PALB2 causes an increased risk of breast cancer and a possible (not fully studied yet) higher risk of pancreatic cancer and ovarian cancer. Because of my family history of breast cancer paired with the gene mutation, I have a 58 percent chance of developing breast cancer by age 70. For comparison, the general population of women in the United States has a lifetime risk of 12 percent.
Practically speaking, this keeps my testing schedule exactly the same (mammogram, self-exams, clinical exam, MRI every year). But it does open up a lot of considerations of other preventative measures, similar to women with a BRCA1 or 2 diagnoses. This news made me feel like a ticking time bomb. I felt like I had to make lots of big life decisions, RIGHT NOW.
Considering My Options
The first night my husband and I had a chance to sit and talk about it, we both discussed trying to have another child. If we were able to have a child, I would breastfeed and then have a preventative mastectomy. Or we could adopt and not take the risk of flooding my body with hormones during pregnancy.
I could also go on hormone-suppressing drugs or have my ovaries removed. Our daughter could have genetic testing done at age 18 so she could start early screening (around age 25) if she tested positive. The more we talked, the more I realized I had a lot to consider, and maybe I needed to slow down.
I’m still in the first few months of receiving this news. Right now, I write down my possible plans and I think about them. I do a little research (but no WebMD rabbit holes allowed). I’m growing my hair long and kissing my family more. I’m appreciating the moments I feel healthy and strong. Next, I’ll meet with my doctors. I’ll discuss with my loved ones. Then I’ll start putting my plans into action. One foot in front of the other. Doing the next right thing, for me.
Why I’m Glad I Did Genetic Testing
At first, my gene mutation diagnosis made my future feel very dark. It wasn’t what I expected, and I was worried about letting it take over my thoughts. Some days it does. Ultimately though, I’m glad I know my risk. It explains my family history and it gives me and my mom added reasons to continue being extra vigilant about our health. No more considering skipping any breast cancer screenings.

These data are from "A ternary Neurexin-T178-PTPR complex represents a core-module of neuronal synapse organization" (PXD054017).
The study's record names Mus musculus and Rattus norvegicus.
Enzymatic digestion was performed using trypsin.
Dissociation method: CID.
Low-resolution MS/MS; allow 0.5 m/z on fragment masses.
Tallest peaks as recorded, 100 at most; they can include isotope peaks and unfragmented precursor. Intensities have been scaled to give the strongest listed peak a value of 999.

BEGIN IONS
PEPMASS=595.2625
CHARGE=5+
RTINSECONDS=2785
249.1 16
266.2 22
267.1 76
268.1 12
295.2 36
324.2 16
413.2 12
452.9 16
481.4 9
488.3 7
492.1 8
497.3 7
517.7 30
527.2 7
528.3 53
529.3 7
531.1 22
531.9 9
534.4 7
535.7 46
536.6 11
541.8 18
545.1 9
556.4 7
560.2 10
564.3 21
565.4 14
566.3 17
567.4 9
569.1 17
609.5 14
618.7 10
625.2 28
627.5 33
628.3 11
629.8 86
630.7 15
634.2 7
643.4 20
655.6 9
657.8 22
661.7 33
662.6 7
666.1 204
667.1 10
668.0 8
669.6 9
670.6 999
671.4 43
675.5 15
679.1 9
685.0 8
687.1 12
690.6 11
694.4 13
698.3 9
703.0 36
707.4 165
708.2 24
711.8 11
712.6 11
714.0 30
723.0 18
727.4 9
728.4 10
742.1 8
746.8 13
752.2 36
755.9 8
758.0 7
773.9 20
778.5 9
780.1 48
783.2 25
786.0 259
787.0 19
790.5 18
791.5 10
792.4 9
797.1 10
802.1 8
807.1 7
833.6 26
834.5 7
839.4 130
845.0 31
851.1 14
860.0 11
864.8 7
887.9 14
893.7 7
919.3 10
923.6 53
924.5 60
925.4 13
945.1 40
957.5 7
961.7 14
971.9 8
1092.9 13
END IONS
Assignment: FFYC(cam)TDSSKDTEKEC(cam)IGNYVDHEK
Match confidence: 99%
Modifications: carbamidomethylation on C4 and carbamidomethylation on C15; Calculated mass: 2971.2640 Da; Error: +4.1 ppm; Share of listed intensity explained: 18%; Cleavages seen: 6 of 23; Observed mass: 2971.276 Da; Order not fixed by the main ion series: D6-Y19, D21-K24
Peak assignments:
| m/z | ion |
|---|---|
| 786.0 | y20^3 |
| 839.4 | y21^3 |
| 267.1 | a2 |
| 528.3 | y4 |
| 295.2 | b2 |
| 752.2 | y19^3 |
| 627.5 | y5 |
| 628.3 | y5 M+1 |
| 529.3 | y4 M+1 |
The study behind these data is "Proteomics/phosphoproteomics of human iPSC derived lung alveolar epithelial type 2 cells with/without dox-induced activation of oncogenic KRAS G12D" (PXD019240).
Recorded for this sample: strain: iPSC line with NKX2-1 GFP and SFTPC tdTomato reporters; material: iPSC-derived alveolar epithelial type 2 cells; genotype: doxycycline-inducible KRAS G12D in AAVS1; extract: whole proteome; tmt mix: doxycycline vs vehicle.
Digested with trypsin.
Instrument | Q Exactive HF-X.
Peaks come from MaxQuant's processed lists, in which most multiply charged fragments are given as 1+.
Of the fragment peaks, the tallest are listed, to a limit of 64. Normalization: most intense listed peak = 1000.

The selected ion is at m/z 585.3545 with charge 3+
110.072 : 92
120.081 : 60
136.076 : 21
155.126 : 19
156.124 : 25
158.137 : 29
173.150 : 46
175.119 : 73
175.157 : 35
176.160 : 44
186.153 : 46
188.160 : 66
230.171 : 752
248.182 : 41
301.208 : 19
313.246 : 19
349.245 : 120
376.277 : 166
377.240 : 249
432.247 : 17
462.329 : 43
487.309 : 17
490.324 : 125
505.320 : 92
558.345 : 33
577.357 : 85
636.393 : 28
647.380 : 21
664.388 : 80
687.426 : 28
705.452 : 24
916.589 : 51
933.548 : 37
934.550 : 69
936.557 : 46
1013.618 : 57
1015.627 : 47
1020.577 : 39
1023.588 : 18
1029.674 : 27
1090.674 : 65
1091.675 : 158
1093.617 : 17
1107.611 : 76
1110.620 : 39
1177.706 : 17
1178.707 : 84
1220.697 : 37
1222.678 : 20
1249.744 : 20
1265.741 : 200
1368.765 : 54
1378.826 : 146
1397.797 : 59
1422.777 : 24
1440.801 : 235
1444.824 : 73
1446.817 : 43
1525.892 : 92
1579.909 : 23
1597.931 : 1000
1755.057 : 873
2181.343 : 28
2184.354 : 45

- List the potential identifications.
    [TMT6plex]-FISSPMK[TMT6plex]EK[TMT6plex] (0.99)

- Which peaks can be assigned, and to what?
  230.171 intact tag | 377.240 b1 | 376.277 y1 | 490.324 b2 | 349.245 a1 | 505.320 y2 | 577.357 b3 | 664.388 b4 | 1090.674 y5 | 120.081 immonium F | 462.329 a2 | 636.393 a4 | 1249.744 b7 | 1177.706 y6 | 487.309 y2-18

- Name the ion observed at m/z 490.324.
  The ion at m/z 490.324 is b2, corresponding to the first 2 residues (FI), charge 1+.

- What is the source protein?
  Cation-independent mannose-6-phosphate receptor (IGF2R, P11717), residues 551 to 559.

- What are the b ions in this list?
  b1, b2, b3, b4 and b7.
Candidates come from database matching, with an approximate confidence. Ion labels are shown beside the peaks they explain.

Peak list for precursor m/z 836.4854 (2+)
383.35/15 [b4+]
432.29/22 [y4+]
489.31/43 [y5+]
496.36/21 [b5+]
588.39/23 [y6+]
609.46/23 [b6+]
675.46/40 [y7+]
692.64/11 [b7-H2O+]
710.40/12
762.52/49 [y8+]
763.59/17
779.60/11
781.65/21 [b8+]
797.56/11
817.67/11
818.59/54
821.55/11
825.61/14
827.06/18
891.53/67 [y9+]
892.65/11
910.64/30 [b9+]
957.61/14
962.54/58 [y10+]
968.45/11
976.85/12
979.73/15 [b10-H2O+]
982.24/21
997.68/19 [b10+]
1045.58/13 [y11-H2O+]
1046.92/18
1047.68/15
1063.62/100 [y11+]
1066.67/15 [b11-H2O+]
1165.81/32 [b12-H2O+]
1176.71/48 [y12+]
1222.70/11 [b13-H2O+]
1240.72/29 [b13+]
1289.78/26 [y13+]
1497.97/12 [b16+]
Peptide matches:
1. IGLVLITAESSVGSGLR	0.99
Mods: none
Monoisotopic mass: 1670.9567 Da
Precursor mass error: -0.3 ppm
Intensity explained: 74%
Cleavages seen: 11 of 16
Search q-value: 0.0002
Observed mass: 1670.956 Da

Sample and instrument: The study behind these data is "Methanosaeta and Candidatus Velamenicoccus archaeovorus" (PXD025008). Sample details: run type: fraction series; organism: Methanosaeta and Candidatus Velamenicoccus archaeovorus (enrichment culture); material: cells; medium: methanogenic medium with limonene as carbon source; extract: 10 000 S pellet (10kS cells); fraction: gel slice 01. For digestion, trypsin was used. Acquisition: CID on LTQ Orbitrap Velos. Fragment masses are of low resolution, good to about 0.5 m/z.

I want to be with my family for a long time. I want to see my daughter grow and be there for her when she has hard questions about the world and herself. And I want to be as healthy as I can be for as much of my life as possible. That’s what I’m choosing to focus on right now, continuing my testing schedule and getting on with living my life, whatever those tests may tell me.
In the next few years, I’ll need to make some of those big life decisions. I’ll possibly take more preventative measures. And thanks to genetic testing I have more information about my risk to help me.
Should You Consider Genetic Testing?
If you’re thinking about genetic testing, you should definitely discuss it with your doctor first. On top of your family history of cancer or other hereditary conditions, you should also consider how you will use that information to make future medical decisions. Finally, you have to think about how prepared you are to receive tough results . Make sure you have family, friends, and doctors you trust, who will support you, listen and help you.
It may sound dramatic, but I had moments where I felt like I was given a sneak peek at the story of how I was going to die. That’s a terrifying, lonely feeling. But the truth is, nothing in life is that certain. It can be tempting to start to look at your life through the lens of all the things that could give you cancer — and let’s be honest there are many — but then you’re probably not really letting yourself truly live.
If you choose to do genetic testing as I did, and your results aren’t what you hoped for, take heart. This is an opportunity for you to take steps to protect your health as best you can. It’s a way for you to give your family the knowledge they need to protect theirs. It can help focus you on what’s important. It has for me. In the end, that’s not a just a diagnosis, it’s a gift.